Use your card for everything

And when we say everything, we mean everything. Flash your plastic when you hit the checkout, but also use it to pay for dinner out, movie tickets, online shopping, bills and subscriptions like Netflix or Spotify. The more you use your card, the more points will be up for grabs. The key here is that you’re not spending more than you would have anyway, you’re just making sure all your spending is going on your credit card. And don’t forget - if all your spending is going on plastic, it’s super important to pay your bill off in full each month so you don’t pay any interest.

Shout dinner for your friends

Don’t just put your spending on your credit card - put everyone else’s on it too! When you’re out for dinner, why not offer to pay the bill on your credit card, and then your friends can pay you back in cash. That way, you’ll get the most points possible and your budget won’t be any worse for wear. For trusted friends and family, this can go for other big ticket purchases, like electronics or furniture, as well - just make sure they give you the money before you have to pay your credit card bill that month.

Get a supplementary card (or two)

You don’t have to be present to cash in on other people’s spending. Look into getting a supplementary credit card - it will be connected your bank account and your rewards program, but your spouse, child, or other family member can carry it with them. With two people spending, you’ll earn double the points! One thing to remember is that while some cards come with free supplementary cards, others charge a fee. Make sure the cost of paying this extra fee won’t outweigh the value of the additional rewards points.

Earn points on your home loan

Another way to earn a bunch of points quick, is to choose a home loan that comes with a rewards point offer. There aren’t a heap around, but a number of mortgages give you the opportunity to earn rewards points on the balance of your loan. So if you happen to be in the market for a home loan, or if you’re refinancing your existing loan, think about searching out one of these offers.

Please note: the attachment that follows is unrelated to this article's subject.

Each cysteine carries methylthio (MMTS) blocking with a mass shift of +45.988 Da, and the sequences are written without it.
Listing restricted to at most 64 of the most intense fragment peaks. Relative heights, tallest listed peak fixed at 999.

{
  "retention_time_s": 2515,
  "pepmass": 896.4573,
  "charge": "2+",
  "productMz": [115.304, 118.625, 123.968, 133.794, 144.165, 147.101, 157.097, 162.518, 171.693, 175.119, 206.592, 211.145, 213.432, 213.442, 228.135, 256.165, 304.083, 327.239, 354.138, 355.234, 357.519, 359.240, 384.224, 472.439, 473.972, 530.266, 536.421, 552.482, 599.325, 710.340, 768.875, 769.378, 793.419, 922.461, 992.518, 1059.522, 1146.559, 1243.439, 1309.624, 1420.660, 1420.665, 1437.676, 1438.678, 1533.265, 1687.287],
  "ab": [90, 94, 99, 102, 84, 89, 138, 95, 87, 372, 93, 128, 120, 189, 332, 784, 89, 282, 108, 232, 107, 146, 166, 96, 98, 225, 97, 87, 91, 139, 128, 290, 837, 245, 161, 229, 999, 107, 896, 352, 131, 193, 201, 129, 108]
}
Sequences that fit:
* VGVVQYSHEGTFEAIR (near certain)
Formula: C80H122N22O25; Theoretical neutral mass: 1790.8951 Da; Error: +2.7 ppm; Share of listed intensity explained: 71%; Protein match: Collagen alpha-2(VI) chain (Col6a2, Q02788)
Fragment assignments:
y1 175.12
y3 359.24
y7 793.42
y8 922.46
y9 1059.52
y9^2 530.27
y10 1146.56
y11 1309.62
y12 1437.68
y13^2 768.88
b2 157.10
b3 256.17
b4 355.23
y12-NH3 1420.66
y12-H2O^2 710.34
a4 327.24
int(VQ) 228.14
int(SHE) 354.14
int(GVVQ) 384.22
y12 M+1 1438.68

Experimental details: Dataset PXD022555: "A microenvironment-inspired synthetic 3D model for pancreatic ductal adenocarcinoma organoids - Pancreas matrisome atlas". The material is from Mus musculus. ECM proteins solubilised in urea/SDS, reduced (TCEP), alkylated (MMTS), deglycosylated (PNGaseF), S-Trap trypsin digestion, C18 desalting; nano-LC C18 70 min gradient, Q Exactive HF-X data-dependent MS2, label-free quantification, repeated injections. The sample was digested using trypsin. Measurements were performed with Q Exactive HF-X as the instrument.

Ask for a retention bonus

Time to renew your credit card and cough up the annual fee again? Think about calling your provider and asking for a better deal so they can keep your business. By doing this, you might be able to get them to waive the annual fee or offer you bonus rewards points. But remember - for this to work, you’ve got to be willing to bluff about cancelling your card.

Rewards card traps to avoid

So now that you’ve got a strategy or two for earning rewards points under your belt, take a minute to get familiar with some of the pitfalls that could undo all that hard work.

  • Overspending. The number one trap to look out for is spending too much in the pursuit of rewards points. All the above strategies depend on spending in the right way and the right places, not spending more than usual. So if you find your bills are getting out of hand even as your points stack is growing, it might be time to reevaluate your spending.